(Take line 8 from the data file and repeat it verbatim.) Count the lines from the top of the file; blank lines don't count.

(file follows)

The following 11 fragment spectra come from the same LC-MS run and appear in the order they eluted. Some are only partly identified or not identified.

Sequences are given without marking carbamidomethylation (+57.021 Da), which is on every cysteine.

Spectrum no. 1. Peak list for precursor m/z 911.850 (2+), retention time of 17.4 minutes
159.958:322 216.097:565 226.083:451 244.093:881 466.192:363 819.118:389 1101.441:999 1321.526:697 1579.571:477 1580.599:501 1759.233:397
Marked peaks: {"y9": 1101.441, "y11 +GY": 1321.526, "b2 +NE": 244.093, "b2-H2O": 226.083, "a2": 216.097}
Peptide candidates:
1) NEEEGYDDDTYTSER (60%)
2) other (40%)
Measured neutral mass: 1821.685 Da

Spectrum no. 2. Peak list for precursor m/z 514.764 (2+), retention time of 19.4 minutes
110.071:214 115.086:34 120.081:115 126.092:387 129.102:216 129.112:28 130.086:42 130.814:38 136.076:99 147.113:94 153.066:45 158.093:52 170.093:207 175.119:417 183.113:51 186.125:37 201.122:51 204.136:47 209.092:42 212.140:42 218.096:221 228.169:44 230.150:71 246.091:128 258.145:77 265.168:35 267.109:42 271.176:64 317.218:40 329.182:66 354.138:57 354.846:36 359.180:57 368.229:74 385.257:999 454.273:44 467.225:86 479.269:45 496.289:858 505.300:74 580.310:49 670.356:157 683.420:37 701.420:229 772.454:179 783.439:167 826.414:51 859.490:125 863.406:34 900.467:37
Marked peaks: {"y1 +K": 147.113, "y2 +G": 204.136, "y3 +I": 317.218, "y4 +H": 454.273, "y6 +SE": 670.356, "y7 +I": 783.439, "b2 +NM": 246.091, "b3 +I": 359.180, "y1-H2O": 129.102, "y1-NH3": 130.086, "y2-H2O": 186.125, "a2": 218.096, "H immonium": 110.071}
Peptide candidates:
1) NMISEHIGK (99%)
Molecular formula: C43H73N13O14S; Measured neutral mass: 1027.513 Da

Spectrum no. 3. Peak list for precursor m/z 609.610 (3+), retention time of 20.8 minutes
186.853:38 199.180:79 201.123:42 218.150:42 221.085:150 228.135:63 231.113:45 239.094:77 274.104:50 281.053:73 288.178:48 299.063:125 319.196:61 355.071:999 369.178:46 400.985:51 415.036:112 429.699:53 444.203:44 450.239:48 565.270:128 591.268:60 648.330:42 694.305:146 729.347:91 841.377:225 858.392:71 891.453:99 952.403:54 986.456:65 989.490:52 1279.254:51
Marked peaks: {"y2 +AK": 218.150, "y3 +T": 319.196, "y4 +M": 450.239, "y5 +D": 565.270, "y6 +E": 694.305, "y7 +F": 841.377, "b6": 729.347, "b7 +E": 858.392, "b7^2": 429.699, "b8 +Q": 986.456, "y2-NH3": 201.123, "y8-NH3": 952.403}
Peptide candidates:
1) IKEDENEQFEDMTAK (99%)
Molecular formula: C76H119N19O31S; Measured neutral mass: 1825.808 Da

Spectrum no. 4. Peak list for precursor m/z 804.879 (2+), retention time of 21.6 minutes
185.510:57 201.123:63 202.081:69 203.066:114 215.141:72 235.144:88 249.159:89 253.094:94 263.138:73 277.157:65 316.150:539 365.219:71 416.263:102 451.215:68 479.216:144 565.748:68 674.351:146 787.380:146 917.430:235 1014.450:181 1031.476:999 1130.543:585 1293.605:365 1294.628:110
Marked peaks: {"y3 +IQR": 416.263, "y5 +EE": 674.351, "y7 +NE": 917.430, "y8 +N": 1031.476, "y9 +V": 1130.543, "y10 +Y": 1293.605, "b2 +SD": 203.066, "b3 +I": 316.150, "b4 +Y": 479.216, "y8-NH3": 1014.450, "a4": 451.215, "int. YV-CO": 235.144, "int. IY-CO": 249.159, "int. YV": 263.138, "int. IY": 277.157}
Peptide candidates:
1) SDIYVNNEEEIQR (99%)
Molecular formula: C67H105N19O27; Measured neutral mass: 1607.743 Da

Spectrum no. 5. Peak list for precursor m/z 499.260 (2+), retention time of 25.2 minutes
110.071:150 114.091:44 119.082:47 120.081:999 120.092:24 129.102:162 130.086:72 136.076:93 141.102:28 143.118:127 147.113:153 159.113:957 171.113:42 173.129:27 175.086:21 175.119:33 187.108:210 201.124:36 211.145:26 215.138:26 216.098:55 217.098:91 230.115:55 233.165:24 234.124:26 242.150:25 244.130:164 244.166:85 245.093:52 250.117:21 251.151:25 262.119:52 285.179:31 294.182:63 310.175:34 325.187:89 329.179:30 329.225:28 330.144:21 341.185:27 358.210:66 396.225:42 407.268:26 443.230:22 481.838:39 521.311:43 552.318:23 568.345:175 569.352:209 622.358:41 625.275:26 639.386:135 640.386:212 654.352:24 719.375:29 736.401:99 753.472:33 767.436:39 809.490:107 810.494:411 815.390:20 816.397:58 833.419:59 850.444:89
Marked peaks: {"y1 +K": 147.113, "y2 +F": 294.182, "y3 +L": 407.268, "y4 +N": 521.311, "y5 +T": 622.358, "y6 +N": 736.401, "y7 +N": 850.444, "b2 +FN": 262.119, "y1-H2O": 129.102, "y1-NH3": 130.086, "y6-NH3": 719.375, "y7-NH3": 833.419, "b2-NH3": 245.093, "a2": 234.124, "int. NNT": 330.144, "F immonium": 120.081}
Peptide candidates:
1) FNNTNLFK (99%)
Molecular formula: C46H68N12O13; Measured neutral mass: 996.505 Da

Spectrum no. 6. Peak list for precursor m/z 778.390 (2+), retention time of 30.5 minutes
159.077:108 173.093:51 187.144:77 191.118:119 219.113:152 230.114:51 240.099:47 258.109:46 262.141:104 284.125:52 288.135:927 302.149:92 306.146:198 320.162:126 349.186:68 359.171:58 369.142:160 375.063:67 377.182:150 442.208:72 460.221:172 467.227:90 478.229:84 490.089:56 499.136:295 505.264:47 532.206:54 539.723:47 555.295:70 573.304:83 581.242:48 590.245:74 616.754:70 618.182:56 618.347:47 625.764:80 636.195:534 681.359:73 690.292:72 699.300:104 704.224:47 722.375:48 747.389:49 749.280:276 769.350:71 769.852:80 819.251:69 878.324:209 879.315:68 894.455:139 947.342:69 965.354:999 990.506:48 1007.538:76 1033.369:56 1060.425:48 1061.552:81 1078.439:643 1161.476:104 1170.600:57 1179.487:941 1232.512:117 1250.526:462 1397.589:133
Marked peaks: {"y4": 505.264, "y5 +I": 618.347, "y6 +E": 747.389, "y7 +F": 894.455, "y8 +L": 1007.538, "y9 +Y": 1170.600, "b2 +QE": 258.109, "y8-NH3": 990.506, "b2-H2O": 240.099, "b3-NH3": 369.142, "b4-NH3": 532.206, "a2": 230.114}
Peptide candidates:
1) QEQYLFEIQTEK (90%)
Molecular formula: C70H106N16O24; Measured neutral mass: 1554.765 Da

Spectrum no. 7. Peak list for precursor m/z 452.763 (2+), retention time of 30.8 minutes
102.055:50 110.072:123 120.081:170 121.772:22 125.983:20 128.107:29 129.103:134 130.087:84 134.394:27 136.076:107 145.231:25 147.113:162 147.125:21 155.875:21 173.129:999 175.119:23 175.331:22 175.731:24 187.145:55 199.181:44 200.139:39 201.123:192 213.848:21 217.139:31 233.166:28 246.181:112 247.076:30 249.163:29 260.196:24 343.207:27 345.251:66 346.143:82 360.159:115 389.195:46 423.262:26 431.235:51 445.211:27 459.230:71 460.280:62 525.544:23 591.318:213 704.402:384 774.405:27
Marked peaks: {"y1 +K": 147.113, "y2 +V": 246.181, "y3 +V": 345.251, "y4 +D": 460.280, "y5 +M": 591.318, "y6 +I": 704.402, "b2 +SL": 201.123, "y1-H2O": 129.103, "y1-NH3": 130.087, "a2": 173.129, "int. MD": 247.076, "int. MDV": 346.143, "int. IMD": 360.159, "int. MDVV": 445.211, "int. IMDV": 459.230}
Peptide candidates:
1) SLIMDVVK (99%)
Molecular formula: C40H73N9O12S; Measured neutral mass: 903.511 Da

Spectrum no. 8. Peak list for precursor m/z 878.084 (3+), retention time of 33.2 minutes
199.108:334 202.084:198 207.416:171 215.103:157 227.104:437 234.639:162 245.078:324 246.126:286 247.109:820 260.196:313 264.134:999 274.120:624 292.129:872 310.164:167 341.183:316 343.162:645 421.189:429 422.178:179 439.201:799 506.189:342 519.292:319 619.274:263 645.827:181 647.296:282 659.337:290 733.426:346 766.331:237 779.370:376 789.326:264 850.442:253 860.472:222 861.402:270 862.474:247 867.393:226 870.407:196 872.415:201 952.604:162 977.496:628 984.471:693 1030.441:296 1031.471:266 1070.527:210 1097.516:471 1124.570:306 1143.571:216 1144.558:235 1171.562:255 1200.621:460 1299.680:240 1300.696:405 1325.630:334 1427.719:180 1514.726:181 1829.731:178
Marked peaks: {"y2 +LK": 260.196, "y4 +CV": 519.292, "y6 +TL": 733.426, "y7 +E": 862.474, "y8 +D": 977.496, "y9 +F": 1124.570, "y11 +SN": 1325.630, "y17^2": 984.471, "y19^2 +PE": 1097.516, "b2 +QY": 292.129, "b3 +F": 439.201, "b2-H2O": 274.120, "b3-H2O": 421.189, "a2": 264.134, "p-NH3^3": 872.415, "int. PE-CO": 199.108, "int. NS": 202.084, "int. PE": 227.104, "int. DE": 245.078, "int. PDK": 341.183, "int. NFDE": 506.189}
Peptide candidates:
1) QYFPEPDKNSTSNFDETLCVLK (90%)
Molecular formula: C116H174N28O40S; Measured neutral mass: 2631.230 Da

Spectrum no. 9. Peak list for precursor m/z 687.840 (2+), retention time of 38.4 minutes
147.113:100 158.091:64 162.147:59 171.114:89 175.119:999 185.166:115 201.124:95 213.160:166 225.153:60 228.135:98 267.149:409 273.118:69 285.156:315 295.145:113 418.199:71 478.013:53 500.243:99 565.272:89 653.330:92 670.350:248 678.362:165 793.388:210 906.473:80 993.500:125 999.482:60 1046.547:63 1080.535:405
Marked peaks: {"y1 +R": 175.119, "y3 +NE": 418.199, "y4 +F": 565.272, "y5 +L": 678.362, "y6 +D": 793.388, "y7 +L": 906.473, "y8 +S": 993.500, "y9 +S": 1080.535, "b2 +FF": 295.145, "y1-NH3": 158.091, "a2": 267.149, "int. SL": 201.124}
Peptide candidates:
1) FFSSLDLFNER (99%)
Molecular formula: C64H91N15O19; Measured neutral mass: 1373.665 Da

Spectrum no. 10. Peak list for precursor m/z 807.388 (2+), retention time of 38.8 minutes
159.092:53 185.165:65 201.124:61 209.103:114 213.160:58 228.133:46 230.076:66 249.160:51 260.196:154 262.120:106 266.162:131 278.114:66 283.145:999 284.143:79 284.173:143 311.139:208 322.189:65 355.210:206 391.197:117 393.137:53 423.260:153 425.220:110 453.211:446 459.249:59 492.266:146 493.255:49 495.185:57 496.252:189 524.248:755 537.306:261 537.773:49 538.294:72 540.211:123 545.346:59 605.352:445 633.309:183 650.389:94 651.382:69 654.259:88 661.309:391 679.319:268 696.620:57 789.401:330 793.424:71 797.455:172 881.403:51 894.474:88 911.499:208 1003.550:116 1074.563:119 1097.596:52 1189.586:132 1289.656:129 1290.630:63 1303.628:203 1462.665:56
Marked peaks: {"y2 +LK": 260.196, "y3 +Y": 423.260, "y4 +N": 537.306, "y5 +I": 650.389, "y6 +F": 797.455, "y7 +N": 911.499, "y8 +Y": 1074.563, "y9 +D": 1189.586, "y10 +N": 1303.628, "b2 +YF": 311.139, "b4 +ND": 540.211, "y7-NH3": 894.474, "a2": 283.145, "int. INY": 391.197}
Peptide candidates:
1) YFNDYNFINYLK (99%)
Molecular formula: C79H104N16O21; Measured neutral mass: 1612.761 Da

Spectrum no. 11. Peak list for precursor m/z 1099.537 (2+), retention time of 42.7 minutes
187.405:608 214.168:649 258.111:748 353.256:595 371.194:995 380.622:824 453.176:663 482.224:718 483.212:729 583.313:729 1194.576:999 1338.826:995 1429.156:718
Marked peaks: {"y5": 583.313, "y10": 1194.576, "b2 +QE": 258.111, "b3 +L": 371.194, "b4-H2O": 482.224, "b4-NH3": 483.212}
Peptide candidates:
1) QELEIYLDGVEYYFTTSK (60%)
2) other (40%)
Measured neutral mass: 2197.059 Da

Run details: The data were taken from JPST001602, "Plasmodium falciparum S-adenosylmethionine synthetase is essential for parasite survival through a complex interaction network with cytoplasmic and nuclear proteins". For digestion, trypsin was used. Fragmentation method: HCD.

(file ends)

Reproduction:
2) other (40%)